The summer season in Easter Island begins in December and runs through the end of March. Temperatures are higher, so temperatures are ideal for those who enjoy sunbathing and swimming in Anakena Beach, but can also be slightly suffocating for those who seek to explore by bike or hiking.

This is also the time for summer vacations in Chile, so plane tickets and hotels tend to raise their prices.

In February, the Tapati Rapa Nui festival takes place. This is the most important cultural event in Easter Island, where the population is divided into two clans that get through different tests and competitions to choose the Queen and King of the island.

To attend this unique festival, you need to plan your trip several months in advance to find reservations and reasonable prices for plane tickets.

 

Low Season

This season extends from late March until November. Temperatures tend to be “lower”, but Easter Island is a subtropical island so temperatures are warm and humid in the summer and more mild in winter. The average daily temperature ranges from 23/24 °C (74/75 °F) in the period from January to March to 18.5 °C (65 °F) in the period from July to September, making the milder temperatures ideal for exploration by bike and hiking. 

Low season prices are more convenient and you can find better offers for flights and accommodation. The number of tourists is significantly lower, so attractions are less busy and there are more hotel options.

 


 

Atacama Desert

 

The Atacama Desert is a place you can visit all year round with amazing views of lunar landscapes, geysers, altiplanic lagoons, and pink flamingos. It is the perfect place to experience remoteness!

High Season

It runs from December to February and is the most popular season for exploring the Atacama Desert. The refreshing day temperatures and warmer nights make for a pleasant time to travel to the desert.

For the best stargazing, the high season is the time to visit. The sky is incredibly clear all year round, but nights during the winter season months are very cold, making stargazing in summer more pleasant since this is an activity that needs to be done at night.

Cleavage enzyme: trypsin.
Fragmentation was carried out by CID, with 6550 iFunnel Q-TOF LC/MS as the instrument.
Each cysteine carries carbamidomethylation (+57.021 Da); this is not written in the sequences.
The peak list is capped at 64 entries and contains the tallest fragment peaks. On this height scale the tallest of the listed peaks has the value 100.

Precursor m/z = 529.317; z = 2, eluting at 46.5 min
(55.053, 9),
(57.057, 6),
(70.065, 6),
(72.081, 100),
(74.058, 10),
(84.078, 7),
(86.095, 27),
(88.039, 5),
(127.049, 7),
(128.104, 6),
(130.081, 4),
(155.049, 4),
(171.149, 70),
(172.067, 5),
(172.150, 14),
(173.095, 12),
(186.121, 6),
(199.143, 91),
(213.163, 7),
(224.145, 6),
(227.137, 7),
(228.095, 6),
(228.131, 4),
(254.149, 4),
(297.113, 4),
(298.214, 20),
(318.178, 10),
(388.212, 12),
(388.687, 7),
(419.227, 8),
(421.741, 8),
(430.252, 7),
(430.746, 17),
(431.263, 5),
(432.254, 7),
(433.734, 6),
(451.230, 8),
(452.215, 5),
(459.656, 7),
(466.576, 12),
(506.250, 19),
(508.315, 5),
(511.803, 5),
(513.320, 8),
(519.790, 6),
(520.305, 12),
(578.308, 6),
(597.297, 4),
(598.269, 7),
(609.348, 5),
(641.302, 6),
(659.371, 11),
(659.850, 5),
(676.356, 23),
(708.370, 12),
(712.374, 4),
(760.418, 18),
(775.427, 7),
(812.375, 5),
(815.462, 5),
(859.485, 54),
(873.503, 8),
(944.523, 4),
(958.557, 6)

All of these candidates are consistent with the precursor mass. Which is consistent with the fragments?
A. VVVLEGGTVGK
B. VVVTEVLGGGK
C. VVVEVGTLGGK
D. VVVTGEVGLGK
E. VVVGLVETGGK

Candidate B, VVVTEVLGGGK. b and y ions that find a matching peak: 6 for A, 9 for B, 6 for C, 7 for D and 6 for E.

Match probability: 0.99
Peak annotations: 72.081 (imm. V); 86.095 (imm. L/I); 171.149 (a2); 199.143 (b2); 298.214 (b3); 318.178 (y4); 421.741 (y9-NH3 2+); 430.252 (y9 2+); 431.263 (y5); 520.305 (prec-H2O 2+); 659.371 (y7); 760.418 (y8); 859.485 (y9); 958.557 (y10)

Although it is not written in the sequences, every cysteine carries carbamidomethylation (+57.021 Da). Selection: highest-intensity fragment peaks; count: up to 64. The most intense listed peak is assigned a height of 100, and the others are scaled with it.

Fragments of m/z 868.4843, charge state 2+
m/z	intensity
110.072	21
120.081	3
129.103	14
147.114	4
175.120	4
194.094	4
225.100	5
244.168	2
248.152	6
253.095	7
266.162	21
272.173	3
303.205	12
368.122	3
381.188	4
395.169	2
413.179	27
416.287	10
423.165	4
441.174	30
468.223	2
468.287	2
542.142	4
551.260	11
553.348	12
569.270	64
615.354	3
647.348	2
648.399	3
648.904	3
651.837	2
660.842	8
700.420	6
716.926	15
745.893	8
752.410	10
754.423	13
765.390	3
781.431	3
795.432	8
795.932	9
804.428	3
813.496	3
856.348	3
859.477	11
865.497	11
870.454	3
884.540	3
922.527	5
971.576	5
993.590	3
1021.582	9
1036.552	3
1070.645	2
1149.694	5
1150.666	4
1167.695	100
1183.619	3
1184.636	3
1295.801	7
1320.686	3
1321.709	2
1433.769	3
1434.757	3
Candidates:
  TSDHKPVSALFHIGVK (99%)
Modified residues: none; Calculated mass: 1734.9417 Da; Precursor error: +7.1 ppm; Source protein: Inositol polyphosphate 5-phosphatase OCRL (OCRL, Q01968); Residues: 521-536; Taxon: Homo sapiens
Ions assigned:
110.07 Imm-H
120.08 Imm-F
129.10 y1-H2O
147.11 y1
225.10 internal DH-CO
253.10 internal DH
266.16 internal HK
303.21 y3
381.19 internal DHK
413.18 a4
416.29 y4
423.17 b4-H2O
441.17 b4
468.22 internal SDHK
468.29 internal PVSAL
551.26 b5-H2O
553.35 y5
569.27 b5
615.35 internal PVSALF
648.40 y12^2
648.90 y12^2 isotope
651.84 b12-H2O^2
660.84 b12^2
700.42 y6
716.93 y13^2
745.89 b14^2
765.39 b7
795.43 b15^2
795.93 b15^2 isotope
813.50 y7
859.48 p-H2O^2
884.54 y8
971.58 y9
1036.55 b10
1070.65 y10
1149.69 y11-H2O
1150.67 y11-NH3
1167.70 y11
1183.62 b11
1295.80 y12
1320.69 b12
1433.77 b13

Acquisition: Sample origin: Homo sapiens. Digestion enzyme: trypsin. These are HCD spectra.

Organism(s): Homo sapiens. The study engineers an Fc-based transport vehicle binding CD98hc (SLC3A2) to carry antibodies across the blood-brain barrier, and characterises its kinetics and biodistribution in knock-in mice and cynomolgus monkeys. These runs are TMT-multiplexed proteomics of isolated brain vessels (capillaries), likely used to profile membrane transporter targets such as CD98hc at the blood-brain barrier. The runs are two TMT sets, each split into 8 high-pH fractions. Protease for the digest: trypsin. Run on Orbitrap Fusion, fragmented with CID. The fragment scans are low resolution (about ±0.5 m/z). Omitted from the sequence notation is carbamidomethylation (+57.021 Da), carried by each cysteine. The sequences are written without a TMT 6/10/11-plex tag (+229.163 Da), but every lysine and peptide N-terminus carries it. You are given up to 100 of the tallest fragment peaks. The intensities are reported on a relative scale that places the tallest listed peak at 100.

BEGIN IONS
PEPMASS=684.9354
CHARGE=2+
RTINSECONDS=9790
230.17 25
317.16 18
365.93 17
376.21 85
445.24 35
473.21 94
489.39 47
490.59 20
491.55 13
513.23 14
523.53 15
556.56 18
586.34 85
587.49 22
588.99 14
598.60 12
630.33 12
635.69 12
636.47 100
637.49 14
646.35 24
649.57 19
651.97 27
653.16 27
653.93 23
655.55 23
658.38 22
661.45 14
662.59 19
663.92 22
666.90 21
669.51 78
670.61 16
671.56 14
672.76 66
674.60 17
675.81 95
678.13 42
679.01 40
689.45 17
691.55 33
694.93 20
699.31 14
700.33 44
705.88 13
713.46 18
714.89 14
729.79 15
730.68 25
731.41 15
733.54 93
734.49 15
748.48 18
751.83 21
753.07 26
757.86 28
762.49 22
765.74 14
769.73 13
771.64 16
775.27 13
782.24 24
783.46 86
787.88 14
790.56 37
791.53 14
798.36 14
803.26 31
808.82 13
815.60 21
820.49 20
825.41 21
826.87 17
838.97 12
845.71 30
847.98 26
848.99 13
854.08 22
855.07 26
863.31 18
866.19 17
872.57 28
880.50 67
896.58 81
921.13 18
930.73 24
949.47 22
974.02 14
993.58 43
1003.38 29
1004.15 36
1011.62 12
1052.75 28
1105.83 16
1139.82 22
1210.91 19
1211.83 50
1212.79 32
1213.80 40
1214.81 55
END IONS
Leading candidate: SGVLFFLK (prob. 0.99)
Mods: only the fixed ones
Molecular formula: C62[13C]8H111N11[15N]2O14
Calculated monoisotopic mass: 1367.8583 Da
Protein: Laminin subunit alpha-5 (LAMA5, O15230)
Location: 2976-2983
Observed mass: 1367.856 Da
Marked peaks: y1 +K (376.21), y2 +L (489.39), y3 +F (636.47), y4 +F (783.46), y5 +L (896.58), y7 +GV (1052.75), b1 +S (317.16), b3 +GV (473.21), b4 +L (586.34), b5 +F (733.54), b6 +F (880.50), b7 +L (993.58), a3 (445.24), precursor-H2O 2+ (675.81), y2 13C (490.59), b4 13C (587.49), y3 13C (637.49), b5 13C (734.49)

The summertime also brings an increase in humidity, with rainfall not entirely uncommon at this time of year.

 

Low Season

The low season starts in March and runs until November. While nighttime in the Atacama does get a bit brisk (around 28 degrees Fahrenheit on average), most of the days are still sunny and clear with average highs in the 70s, allowing for days full of adventure and exploring instead of being stuck inside. 

Traveling during the low season always brings the bonus that there will be much fewer tourists around, which can make visiting sites like the Tatio Geysers or Chaxa Lagoon a much more peaceful experience.

There is a lower demand for accommodation, so there are better deals too!

 


 

Why Chile is well positioned for post-pandemic travel

Although it’s still early to draw conclusions, there are some factors by which indicate that Chile has a tremendous advantage in a post-COVID world. 

Like most countries, Chile was highly affected by the entry of the virus and its first wave. However, the country was able to respond positively even when the health centers were at maximum capacity. Upon landing in the country in March, the worst rates of contagion were during the months of May and June, during which the curve had its highest growth and peak of infections. In July and August, there was a sharp drop in the curve, allowing a reopening of daily activities from September onward.

Although the authorities and experts do not rule out the possibility of a second wave hitting Chile, there are certain factors by which we believe that the country will have a positive reactivation in the sector.

 

Here are 5 reasons why Chile is well-positioned for travel in 2021-2022

1.- “There is no free rein”